To understand how foreign currency hedging is linked to foreign exchange gain or loss, better, it is necessary to first understand what foreign currency hedging means. Simply put, hedging is an attempt to minimize or offset risk due to adverse movement in prices. It protects your finances from a risky event or situation. Basic keywords being – protect and risk. So the aim is to limit the probability of loss from volatility in the price movement of any asset – commodity, equity or currency.
Thus any uncalled for movement or crisis in the foreign exchange markets can lead to massive losses especially when there is leverage involved. So if any currency losses its value, then one should be able to limit the loss incurred. Now the aim is to protect capital and limit loss. There are several tools which are used for hedging and then strategized as per situations.
Foreign exchange is when converting home currency for goods and services sold in a foreign currency. The value of the foreign currency varies in the foreign exchange market as it depends on several economic, non-economic, sentiments, geo-political, etc factors.
Foreign exchange market movement’s affect the corporate business
All companies doing business overseas are affected by changes in the foreign exchange rate. Some sell their products and services while some buy products and services from abroad. There are some who have both buying and selling in the same currency over the same period – thus offsetting the effects of currency fluctuations. With dynamic currency rates, the chance of price changes is high from when the billing is done to when the money is realized in the account.
For example, an Indian automaker sells his customized vehicle to a client in US. He has to get his revenue from the client in US Dollars (USD) while his home currency is Indian Rupee (INR). He sends an invoice worth $1000 and his client upon receiving the vehicle makes the payment after 15 days. The probability of USD/INR moving is high in those 15 days, thus the seller may end up receiving more or less for the same invoice due to changed in the exchange rate.
When the home currency is converted to a foreign currency at rate FC1 at time T1, and after some time T2, the value changes to FC2, then the gain (or loss) is FC1-FC2. For example, USD was converted to INR at 11am at the rate 72.00 and at 11.10am, the same currency was quoted at 71.90, then the opportunity gain is 72.00-71.90 = 0.10 INR. In the above example, if at 11.10am, the USDINR rate is 72.10, then the opportunity loss is 72.10-72.00 = 0.10 INR.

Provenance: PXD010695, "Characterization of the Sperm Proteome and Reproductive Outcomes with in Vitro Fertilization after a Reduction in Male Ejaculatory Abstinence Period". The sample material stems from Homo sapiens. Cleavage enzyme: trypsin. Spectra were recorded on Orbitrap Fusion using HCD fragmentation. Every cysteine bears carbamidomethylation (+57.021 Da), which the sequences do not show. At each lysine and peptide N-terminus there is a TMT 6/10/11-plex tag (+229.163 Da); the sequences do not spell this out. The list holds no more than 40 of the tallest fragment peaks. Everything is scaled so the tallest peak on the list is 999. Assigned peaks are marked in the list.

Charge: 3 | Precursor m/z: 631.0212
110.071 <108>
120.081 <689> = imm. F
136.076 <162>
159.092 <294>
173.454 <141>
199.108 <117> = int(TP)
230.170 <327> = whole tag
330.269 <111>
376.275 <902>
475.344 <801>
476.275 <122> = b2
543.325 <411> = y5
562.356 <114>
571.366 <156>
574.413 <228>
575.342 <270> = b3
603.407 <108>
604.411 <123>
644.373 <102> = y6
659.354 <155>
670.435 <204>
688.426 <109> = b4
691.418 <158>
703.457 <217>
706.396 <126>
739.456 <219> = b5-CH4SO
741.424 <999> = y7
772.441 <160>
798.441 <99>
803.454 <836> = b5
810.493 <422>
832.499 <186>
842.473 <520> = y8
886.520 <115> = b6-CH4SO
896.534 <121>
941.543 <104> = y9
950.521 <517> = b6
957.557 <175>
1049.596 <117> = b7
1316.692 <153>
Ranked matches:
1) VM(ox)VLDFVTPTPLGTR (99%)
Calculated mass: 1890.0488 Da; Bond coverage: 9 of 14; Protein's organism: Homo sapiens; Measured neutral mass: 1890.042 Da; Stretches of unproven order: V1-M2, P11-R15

The point to be understood is that when one converts USD to INR at 11am, the realized amount should be checked with the benchmark (costing) value and not where the market is heading to after the conversion. So if the costing of the product sold is at 71.50, then irrespective of where the USDINR spot moves after conversion at 11am, the profit is made of INR 0.10 for every dollar sold.
A foreign exchange transaction is recorded in the books of accounts at an exchange rate though the payment is made at a different exchange rate. This leads to transactional foreign exchange loss or gain.
Foreign exchange losses or gains for a trader
When dealing with a corporate, benchmarking is important but when a currency trader is in the foreign exchange market, there are many ways in which he can contain the losses by hedging. The popular method of hedging is of applying stop loss thus cutting deeper losses. Alternate ways are to hedge using derivatives like forward, futures, options, structured products, etc. Even simply diversifying the investment portfolio, hedges risk of one asset from another. For example, gold is used as a hedge when inflation rises or during uncertain times in the global markets when value of the global currency USD falls. Or even when securities markets are in for a fall, the gold or bond is generally seen gaining fancy.
Currency trading offers profitable opportunities, but has enough challenges which a well informed investor is likely to understand. So before getting deeper in trading, one should understand its pitfalls due to volatility in the round-the-clock foreign exchange market.
08 May 2020 05:21 PM
Converting one exchange rate into another at a particular price makes transferring rates. Ideally all nations should be treated as equal and there shouldn’t be any exchange rate applicable which would mean to have a universal currency.
24 Apr 2020 03:08 PM
Managing risk in a financial market is required to keep a check on the adverse movements in the instrument of the market. Particularly in the foreign exchange market.
10 Apr 2020 06:12 PM
So was India’s decision on locking down the country for 21 days required? The implication on the economic growth or rather slowdown has only made many doubt the timing and preparedness of the decision.
24 Feb 2020 05:08 PM
When they say the currency markets are volatile, it is the spot exchange rate, which is being referred to, which fluctuates within seconds.
07 Feb 2020 03:19 PM
Derivatives market enables access to financial assets for trading at a future date and not just at the market trading date. In currency derivatives the trader agrees to buy or sell a fixed amount of a specified currency at the end.
27 Jan 2020 02:13 PM
Well devaluing a currency can give a thrust to the exports and reduce the trade deficit but for any economy which has higher imports, the consequences can be on the negative too.